Vinpocetine Helps Lung, Heart, Brain and Spatial Memory Function

Space Secrets
Shed Light on the Issues of Aging
By Will Block

Continued from Space Secrets - September 1998

The literature on vinpocetine and space motion sickness is intriguing. The symptoms of space motion sickness include nausea, vomiting, disruptions of the neurovestibular (nervous equilibrium) system, influences on head and eye movements, loss of postural control, spatial disorientation and difficulty with locomotion. Regarding memory function, the following are decreased: visual-auditory reactions, critical (reasoning) abilities, spatial orientation, body coordination, spacial coordination and analysis, speech production, writing and reading.12 Space motion sickness also diminishes the ability to wake up on time and decreases vigilance. The symptoms of altitude sickness overlap those of space sickness, so it is not surprising that many of these items have been found to benefit from vinpocetine. [See Creating Mental Clarity - June 1998.] The principal reason for this is because vinpocetine has a profound effect on the brain, through its role as a metabolic enhancer and as a neuroprotective agent; it also helps improve spatial memory and spatial performance.

The view facing the Southern skies from the football-field-length ridge on top of the Matterhorn, just 2 feet wide, cutting like a knife into the sky.

One study in Aviation and Space Environment Medicine found there to be two prevailing theories about why space motion sickness has been a major problem for both the U.S. and Soviet manned space programs. One theory has to do with mismatching signals in the brain, and the other with fluid shifting in the brain. Vinpocetine was found to be successful in reducing the symptoms of space motion sickness, owing, in part, to increased oxygen and glucose distribution in the brain. A contributing factor may be its ability to enhance blood flow to the brain, especially in fine capillaries.

The effectiveness of vinpocetine on motion sickness was demonstrated in a rotation chamber study.5 Eight subjects previously found to be susceptible to motion sickness were kept in a small, confined cylinder which turned at a rate of six rotations per minute for a total of five hours. When compared to scopolamine (a long-used drug for the prevention of nausea and vomiting associated with motion sickness) and placebo, vinpocetine was found superior. Its vasodilation aspects were thought to be the most contributory factor to the positive outcome.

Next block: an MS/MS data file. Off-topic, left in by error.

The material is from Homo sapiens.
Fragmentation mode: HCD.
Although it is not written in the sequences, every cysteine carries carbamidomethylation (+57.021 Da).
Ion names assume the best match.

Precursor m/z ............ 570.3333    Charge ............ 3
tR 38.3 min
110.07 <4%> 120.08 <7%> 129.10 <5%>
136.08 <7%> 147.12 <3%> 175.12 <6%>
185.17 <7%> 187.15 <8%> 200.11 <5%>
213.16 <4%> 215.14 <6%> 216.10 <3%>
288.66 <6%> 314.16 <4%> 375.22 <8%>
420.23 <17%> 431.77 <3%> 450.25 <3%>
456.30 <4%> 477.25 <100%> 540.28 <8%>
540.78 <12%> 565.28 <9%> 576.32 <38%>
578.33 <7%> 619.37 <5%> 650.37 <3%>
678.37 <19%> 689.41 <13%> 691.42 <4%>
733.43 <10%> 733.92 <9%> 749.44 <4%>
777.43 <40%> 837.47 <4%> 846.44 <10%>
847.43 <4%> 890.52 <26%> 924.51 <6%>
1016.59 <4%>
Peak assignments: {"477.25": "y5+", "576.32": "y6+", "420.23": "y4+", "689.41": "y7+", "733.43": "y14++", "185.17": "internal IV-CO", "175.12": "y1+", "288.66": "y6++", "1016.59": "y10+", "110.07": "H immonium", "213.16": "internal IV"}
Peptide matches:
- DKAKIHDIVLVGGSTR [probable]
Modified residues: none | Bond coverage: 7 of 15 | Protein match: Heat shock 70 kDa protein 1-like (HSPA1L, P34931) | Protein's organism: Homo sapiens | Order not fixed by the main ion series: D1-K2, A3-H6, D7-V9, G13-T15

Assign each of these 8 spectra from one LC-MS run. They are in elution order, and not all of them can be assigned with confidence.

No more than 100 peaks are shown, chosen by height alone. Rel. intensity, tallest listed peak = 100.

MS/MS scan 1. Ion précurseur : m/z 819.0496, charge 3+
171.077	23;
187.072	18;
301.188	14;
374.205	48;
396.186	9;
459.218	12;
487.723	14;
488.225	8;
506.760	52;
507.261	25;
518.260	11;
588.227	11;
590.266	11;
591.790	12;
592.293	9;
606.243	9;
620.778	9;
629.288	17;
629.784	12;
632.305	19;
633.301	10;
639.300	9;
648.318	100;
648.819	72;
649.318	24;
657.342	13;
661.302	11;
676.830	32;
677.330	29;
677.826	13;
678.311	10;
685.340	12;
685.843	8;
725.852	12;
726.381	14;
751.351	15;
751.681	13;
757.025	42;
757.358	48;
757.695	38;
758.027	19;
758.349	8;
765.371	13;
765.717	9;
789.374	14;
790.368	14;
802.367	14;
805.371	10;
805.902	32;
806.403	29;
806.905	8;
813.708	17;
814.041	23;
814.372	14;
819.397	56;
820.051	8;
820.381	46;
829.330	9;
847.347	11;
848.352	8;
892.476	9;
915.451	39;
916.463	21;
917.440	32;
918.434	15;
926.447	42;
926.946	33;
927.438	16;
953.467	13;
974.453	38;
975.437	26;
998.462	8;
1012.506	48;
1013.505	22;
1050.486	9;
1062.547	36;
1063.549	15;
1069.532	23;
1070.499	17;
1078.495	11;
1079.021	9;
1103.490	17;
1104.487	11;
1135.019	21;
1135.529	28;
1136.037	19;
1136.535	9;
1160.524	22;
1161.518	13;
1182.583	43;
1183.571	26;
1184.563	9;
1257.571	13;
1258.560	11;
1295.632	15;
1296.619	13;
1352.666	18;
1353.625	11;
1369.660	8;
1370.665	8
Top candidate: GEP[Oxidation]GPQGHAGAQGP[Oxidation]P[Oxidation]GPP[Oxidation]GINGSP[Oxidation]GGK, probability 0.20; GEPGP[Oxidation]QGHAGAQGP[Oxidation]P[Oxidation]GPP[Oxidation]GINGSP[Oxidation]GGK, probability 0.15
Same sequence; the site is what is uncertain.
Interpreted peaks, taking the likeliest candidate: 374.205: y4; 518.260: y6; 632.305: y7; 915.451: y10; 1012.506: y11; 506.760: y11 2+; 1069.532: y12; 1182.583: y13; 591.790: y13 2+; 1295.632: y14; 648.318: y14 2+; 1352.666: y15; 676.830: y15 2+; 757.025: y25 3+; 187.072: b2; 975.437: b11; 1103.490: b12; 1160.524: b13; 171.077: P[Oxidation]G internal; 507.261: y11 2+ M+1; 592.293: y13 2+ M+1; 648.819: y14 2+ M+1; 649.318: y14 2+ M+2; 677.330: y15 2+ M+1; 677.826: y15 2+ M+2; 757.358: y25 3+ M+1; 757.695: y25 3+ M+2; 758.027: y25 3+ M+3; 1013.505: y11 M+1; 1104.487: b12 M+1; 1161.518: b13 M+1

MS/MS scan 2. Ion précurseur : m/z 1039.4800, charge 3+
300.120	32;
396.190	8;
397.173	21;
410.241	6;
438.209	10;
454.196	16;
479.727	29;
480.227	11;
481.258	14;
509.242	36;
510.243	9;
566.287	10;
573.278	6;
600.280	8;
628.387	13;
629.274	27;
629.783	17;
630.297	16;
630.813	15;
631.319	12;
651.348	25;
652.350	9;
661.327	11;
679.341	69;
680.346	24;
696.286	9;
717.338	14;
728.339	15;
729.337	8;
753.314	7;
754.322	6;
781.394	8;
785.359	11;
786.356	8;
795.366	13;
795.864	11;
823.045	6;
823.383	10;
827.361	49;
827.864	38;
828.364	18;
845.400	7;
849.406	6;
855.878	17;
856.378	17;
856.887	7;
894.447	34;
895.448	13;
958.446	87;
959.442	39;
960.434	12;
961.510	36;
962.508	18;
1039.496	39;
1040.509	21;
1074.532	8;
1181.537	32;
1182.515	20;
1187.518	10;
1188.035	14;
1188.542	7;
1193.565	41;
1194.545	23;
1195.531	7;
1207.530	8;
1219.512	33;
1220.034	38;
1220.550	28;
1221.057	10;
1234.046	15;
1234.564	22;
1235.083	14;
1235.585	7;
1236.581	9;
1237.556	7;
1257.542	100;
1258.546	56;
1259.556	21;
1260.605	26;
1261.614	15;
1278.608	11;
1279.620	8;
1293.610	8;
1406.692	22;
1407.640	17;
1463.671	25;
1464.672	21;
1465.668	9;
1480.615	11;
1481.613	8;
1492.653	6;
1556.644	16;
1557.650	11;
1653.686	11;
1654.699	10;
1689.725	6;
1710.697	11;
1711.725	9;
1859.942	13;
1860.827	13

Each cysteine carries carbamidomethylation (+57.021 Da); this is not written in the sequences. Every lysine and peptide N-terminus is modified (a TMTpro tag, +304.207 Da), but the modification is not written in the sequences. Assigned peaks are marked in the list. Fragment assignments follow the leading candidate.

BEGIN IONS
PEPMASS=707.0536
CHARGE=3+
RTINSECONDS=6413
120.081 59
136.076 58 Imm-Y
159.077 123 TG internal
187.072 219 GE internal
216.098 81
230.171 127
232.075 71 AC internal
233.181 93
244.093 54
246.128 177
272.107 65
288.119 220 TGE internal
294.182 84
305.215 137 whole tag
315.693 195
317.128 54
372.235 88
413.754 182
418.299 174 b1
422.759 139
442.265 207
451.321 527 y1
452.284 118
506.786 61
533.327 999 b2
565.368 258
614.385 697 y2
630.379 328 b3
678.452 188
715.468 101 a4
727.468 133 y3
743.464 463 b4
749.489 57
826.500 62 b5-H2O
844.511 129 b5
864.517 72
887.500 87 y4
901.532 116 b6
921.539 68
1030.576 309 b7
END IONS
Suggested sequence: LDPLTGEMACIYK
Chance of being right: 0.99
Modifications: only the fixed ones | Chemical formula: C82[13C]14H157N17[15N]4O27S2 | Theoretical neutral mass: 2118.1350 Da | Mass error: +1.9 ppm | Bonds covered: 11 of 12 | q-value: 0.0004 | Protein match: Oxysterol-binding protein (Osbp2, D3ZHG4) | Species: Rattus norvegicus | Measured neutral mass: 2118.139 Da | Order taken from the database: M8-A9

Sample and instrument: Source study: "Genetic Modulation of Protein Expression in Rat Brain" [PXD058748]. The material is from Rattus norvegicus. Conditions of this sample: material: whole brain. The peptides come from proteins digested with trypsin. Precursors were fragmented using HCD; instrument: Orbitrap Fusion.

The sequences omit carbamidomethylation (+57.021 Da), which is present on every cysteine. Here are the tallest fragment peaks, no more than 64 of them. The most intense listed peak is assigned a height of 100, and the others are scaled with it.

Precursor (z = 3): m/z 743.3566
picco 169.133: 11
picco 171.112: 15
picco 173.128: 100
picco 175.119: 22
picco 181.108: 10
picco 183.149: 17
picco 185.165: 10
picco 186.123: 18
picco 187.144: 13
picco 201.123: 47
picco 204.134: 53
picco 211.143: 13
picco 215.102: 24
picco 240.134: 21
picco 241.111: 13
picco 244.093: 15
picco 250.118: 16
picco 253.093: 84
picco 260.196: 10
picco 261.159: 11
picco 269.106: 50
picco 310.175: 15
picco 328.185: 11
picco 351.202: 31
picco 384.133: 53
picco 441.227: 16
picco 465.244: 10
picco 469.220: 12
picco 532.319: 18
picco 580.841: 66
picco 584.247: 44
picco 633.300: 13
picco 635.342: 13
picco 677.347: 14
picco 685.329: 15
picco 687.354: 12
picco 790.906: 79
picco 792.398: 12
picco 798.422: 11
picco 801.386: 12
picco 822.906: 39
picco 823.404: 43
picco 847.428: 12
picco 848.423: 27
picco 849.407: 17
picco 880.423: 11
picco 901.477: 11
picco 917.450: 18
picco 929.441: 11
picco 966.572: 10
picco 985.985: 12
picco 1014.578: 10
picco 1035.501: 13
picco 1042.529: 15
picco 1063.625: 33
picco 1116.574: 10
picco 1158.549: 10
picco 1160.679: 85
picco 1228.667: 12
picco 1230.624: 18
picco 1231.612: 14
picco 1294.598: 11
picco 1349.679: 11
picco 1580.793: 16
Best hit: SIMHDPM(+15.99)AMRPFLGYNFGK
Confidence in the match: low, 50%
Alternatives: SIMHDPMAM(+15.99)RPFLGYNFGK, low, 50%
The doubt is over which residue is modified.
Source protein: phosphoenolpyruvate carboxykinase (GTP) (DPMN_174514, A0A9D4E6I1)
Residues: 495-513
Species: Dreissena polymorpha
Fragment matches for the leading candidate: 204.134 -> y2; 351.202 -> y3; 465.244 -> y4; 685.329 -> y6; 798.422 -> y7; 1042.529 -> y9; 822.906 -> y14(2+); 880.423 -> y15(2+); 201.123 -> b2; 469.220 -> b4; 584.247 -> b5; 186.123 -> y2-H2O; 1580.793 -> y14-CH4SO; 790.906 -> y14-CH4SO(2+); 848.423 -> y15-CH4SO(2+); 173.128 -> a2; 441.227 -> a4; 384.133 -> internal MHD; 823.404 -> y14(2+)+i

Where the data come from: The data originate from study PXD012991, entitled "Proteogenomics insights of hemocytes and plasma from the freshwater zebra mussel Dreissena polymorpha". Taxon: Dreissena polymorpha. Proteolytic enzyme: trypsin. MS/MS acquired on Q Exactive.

The string of early-onset afflictions and infirmities experienced by astronauts is remarkably similar to those of altitude sickness: headache, malaise, dizziness, nausea and vomiting. While these symptoms generally disappear during long-term flights, more serious problems may arise. Growth hormone release has been found to decrease in space flight, just as it does in aging,13 and it has been well established, astronauts experience bone loss14 and muscle loss15 just as the aged do. Space flight seems to depress immune function and thus may affect aging.16 Studies have found that cellular immune responses of lymphocytes (a type of white blood cell involved with immunity) appear to be depressed in vivo as well as in vitro. Cardiovascular function has also been found to be negatively affected by space flight.17 Sleep disorders and irregular circadian rhythmicity are also characteristic of both advancing age and manned spaceflight.18

Vinpocetine was found to be successful in
reducing the symptoms of space motion
sickness, owing, in part, to increased oxygen
and glucose distribution in the brain.

In both altitude sickness and space sickness there appears to be an acceleration of the aging process. So, as previously explained, when vinpocetine alleviates many of these symptoms, by restoring proper circulatory and memory function throughout the body and in the brain, it actually has an anti-aging effect. It may even be able to make older people act and feel younger.

Do you feel up to climbing a mountain today? Indeed, one study examining the effects of vinpocetine on the cerebral blood dynamics of middle-aged and elderly people found its vasoactive benefits improved brain blood flow and nervous system metabolism so much so that it helped reduce, and perhaps even reverse, the initial formations of brain atherosclerosis.19 Given the age-associated decline of cerebral hemodynamics and the concomitant degradation of the fine blood vessels, vinpocetine has a de-aging effect.